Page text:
Who are your superheroes?

by Kathy Kuhl

I wasn’t expecting to discover hidden heroes when I turned on the radio.

But three families in California had let reporters into their lives as they cared for loved ones with disabilities. On National Public Radio, I heard Katie Orr’s piece about James and Judy Lee and their care for their son, Justin, who was born with severe disabilities.

And instead of being discouraged by their sad circumstances, I wanted to hear more.

NPR reported seventeen million parents are caring for children with special needs. I know some of them. They are homeschooling.

Those of us with children with less visible problems can learn from them. We have a lot in common with these caregivers.

With Capital Public Radio (CPR) of Sacramento, NPR had produced three five-minute segments, adapted from CPR’s documentary called “Who Cares.” I was so intrigued I listened to the original “Who Cares,” a 51-minute program, which I highly recommend.

Along with the Lee family, the program featured Rick Rayburn, a husband caring for his wife Marianne, who suffers from dementia, and Loretta Jackson, who cares for her sister and father. Julia Mitric, Katie Orr, and Cosmo Garvin of CPR spent months with these families. This piece is part of the series, The View From Here.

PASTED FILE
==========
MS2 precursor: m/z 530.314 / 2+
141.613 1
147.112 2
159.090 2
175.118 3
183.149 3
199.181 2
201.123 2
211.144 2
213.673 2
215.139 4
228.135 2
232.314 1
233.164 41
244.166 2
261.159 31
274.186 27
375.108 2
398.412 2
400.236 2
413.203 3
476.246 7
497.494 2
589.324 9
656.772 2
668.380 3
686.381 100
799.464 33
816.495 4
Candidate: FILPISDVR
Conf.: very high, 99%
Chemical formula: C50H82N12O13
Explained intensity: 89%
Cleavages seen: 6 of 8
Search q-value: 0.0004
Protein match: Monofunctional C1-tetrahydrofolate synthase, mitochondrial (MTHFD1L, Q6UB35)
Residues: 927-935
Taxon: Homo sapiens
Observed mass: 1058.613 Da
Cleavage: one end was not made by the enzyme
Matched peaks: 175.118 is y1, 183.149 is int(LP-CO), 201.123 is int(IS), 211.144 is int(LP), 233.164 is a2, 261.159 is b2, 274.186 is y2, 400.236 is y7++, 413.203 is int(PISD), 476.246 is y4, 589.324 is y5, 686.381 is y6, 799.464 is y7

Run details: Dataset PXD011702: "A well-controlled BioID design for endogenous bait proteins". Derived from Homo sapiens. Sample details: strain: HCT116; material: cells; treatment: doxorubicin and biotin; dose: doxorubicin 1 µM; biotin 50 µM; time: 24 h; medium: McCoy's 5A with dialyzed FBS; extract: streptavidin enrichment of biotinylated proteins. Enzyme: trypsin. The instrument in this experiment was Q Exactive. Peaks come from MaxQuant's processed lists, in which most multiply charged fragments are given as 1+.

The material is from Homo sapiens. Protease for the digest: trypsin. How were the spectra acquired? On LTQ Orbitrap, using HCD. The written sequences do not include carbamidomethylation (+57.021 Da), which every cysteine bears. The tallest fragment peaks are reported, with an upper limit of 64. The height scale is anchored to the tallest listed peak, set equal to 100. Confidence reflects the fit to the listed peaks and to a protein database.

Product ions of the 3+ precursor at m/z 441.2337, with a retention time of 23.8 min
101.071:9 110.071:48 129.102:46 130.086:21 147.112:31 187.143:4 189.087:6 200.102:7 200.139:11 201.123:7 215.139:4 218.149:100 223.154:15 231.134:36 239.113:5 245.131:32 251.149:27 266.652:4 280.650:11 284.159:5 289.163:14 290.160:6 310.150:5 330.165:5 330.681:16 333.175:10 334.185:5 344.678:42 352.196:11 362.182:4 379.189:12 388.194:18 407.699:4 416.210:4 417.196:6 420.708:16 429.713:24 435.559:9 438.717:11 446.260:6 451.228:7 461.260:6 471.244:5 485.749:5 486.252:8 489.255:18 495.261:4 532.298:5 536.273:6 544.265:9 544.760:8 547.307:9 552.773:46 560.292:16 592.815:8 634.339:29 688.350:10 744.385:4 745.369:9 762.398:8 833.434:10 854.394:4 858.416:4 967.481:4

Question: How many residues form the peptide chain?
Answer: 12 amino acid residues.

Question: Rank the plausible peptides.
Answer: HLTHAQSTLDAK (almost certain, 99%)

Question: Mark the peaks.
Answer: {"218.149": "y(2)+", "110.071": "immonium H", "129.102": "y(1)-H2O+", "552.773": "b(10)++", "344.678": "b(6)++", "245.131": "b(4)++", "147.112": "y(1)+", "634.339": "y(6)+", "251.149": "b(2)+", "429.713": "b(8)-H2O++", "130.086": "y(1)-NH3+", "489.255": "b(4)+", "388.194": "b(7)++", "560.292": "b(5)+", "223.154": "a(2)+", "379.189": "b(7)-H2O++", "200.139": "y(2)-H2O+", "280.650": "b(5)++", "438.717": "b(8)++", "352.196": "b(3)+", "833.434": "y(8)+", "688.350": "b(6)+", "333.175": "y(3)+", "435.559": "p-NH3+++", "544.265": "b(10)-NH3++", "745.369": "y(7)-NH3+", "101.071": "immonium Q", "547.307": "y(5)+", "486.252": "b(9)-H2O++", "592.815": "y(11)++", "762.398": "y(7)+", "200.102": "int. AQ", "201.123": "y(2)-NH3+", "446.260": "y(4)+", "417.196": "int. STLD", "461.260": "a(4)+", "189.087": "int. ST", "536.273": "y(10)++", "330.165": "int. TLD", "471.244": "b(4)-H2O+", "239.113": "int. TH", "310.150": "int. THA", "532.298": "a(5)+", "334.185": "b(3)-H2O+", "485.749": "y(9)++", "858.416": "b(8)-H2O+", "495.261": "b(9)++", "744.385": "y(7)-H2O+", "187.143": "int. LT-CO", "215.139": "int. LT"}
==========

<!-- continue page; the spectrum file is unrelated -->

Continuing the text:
The show was startling, first, for its balanced, respectful tone. The reporters didn’t set these caregivers on pedestals. They encouraged each one to discuss the struggles, the bad days, the frustration. But they did so gently and respectfully.

And they got honest answers. “It is like [the movie] Groundhog Day,” said Rick Rayburn of the wearing, continuing care he gives his wife. Loretta Jackson admitted it was hard to ask relatives for help. Judy and James Lee didn’t see how either one would cope when the other died.

Equally striking, the reporters didn’t downplay the faith of these caregivers. The broadcast begins with Loretta Jackson, who cares for her sister with an aneurysm and father with dementia. The very first clip was Loretta praying with sister, Shirlene. “Talking to Loretta,” said the reporter, “it is immediately clear that her Christian faith is at the center of everything she does.”

Judy and James Lee have cared for their sixteen-year-old son Justin all his life. Justin was born with a “brain abnormality, cerebral palsy, no functional use of his limbs, seizures.” Judy likes his care to the care one gives a newborn. Her husband, James Lee “recalled a man at a support group once asking him if he hated God because of Justin’s disability. ‘I said, “No, I’m actually thankful that He chose us to take care of Justin.”’”

That’s what struck me most. These caregivers believe God chose them to care for these special ones. It is a calling.

James pointed out that we all need care at least part of our lives. We begin as infants, completely dependent. We need care in illness, injury, and as we age. James sees giving care as part of life.

How humane. How unusual. How wise.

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